The Last Pilot by Benjamin Johncock


Historical FictionThe Last Pilot by Benjamin JohncockAfter World War II Air Force pilot Jim Harrison becomes a test pilot. He tests jets in the Mojave Desert with Chuck Yeager and others as the jets break the sound barrier and keep getting faster and better. Jim and his wife Grace have a run down home there where she waits every time he’s flying. She’s friends with the other wives.

Jim and Grace want children. Unfortunately, Grace has a rare condition that blocks up her uterus. They continue at Muroc, he flying test jets and her worrying at home. He is one of the pilots approached to join the astronaut program. At the same time. Grace discovers she is pregnant – despite all the odds against them. Now the couple is facing major life changes. Jim isn’t chosen as one of the first seven so they stay in the desert and his planes go faster and higher. Their daughter Florence is the bright miracle in their life.

The Last Pilot is a poignant story placed in a time in history that appeals to most Americans. The early test pilots and first groups of astronauts were instant and glamorous heroes at a time when the world was in the grips of the Cold War after World War II. Jim doesn’t make the first seven, but is part of the New Nine, the second group of men who joined for the Gemini and Apollo projects.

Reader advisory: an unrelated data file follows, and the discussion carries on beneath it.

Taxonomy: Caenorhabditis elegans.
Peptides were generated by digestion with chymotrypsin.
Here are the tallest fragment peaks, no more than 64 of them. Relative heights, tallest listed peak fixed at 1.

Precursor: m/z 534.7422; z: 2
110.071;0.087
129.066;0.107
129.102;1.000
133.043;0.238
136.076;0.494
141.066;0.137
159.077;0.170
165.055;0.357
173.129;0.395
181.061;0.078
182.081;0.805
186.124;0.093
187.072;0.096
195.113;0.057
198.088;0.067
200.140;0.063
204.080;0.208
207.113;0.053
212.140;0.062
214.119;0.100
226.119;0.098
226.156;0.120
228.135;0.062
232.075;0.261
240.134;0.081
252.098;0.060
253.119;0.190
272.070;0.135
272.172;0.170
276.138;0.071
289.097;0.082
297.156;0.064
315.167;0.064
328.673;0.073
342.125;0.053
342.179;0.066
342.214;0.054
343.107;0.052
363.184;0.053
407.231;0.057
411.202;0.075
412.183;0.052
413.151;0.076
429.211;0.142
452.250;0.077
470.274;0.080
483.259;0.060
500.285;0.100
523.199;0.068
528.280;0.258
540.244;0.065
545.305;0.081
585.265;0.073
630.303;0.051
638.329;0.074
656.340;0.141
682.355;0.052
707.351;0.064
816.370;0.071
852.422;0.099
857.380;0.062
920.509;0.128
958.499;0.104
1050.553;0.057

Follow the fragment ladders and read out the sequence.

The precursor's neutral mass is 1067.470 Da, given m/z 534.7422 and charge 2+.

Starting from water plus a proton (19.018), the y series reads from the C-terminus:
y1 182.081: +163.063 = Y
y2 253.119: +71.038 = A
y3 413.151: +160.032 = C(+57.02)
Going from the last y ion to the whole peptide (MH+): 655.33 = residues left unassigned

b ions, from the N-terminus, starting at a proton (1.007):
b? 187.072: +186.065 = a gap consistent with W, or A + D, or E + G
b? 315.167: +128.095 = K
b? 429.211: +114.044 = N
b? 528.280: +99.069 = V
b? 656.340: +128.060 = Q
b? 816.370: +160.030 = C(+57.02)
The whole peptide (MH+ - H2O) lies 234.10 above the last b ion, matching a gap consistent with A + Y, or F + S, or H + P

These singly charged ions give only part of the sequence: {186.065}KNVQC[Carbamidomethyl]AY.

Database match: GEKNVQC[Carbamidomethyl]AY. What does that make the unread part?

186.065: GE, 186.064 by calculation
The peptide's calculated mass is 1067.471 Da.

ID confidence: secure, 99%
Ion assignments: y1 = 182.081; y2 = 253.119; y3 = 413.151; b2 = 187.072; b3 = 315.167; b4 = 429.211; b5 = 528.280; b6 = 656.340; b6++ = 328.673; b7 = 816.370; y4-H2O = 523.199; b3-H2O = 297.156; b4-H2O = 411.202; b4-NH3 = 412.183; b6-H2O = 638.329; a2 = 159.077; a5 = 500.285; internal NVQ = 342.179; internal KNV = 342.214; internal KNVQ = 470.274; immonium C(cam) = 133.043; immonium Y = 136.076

Grace is diagnosed with Stein-Leventhal Syndrome, now called polycystic ovary syndrome (PCOS).  The couple badly want children, but her diagnosis rules them out. For them to beat the odds and have a daughter adds to the drama of Benjamin Johncock’s moving first novel.

High powered men (or women) who are involved in their careers often do so at the expense of their family. When difficulties come into the Harrison family in The Last Pilot, Jim spends all his time on the job, flying faster and higher, or hiding out with other pilots at Pancho Barnes’ Happy Bottom Riding Club. Grace spends her time at home with their daughter, neglected when she needs his strength the most. Johncock shows the fractures in the family, usually from Jim’s point of view as the man on the outside of his own life.

Whoever chose the artwork for the dust jacket of the novel captured the essence of The Last Pilot. It shows a twilight vastness with the silhouette of a woman standing alone holding a young child. The colors are gray blue and cream white, lending even more to the tone of the story.

As an English major, the lack of quotes around the conversations annoys me. I quickly got into the rhythm, but there were still times I wasn’t sure what were conversations and what were private thoughts. The writing is tight and spare. The Harrisons are fictional – there was not a Jim Harrison in the early space program. But Johncock did his research and brings Harrison to life, making the reader (me) believe he was part of those early men with “the right stuff” (and yes, Wolfe’s The Right Stuff was part of Johncock’s research).

The Last Pilot is one of those books that lingers and will be appreciated and read by many a book club. I recommend it for the slice of history as well as a good story.

Notice: Strong language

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